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University enrollment continued to decline in the fall for the sixth straight year, adding more bad news to the woes of financially stretched colleges and universities, new figures show.
The total decline in enrollment slowed somewhat, down 1 percent this fall compared to the previous fall, the new numbers, from the National Student Clearinghouse Research Center, show. But the drop in the number of first-time students is speeding up. There were 63,000 fewer first-time students in higher education this semester than during the same period last year.
In all, the ranks of university and college undergraduates dropped by nearly 224,000. That’s even after taking into account an increase of 24,000 more students in graduate and professional programs.
This means there are more than 2.6 million fewer students enrolled in higher education in the semester just coming to an end than there were in the fall of 2011, the most recent peak.
There are many reasons for the trend. One is a dip in the birth rate that means there are fewer Americans at the traditional 18- to 24-year-old age of college-going. This demographic dip is most acute in the Midwest and Northeast.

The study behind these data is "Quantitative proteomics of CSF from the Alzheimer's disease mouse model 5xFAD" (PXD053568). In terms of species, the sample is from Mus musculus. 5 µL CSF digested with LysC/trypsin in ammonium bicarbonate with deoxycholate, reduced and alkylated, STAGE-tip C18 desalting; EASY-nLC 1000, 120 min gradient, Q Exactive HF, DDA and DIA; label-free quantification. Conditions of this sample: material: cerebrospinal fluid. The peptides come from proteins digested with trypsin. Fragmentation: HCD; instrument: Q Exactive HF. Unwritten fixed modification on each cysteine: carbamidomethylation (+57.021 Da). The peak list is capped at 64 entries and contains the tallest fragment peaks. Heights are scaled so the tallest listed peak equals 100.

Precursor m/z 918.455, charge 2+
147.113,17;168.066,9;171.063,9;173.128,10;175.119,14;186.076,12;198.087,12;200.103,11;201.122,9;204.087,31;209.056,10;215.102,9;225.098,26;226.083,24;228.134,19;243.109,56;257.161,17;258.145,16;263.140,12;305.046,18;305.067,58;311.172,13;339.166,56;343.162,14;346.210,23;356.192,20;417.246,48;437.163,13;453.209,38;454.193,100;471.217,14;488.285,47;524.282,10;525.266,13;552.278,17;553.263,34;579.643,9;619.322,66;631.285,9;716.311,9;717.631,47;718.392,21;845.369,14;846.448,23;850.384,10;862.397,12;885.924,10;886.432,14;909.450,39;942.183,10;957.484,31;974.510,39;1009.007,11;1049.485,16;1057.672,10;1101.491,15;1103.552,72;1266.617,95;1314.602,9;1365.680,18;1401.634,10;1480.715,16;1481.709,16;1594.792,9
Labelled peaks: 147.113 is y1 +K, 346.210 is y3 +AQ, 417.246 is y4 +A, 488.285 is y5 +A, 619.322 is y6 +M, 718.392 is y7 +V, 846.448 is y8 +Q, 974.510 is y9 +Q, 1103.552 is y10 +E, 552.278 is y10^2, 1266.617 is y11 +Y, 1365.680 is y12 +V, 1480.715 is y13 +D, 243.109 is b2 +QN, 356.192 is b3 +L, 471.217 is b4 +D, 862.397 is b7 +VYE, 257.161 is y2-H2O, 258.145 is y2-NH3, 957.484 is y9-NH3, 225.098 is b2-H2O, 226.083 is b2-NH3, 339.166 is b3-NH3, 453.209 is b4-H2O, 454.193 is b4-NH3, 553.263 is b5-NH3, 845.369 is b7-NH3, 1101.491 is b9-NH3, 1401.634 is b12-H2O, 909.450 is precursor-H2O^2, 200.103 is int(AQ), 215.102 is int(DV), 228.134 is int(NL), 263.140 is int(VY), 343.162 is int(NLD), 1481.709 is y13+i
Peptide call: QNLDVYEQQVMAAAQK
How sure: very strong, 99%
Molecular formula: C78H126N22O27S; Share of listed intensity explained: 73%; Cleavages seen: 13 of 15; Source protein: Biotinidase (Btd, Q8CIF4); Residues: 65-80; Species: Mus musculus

Meanwhile, an improving economy has lured students over 24 back into the workforce. There were 228,000 fewer people over 24 enrolled this fall than last fall, and 1.5 million fewer than there were in the fall of 2010.
Price sensitivity and competition also play a role, according to a survey by the by the National Association of College and University Business Officers. Sixty-eight percent of chief business officers of colleges and universities say the rising cost of tuition has cut into enrollment and 57 percent blame new education models such as coding boot camps, which are vying for the same students.
The declines were steepest at community colleges, which saw their enrollments drop by 97,000. Demand fell 2.3 percent for associate degrees and nearly 11 percent in certificate and other non-degree programs.
The number of people seeking bachelor’s degrees dropped by 14,000, or 1.5 percent.
For-profit universities also continued to take a pounding, with nearly 69,000 fewer students in the fall than in the fall of last year.
No upswing is projected until 2023, and it will be very gradual and comprised increasingly of low-income racial and ethnic minorities who are the first in their families to go to college, the Western Interstate Commission for Higher Education estimates. Those students tend to need much more financial aid and academic support.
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I’d also add that it’s notable to mention most colleges have changed their marketing in the past six years from traditional to mostly digital. The digital ads largely aren’t that persuasive.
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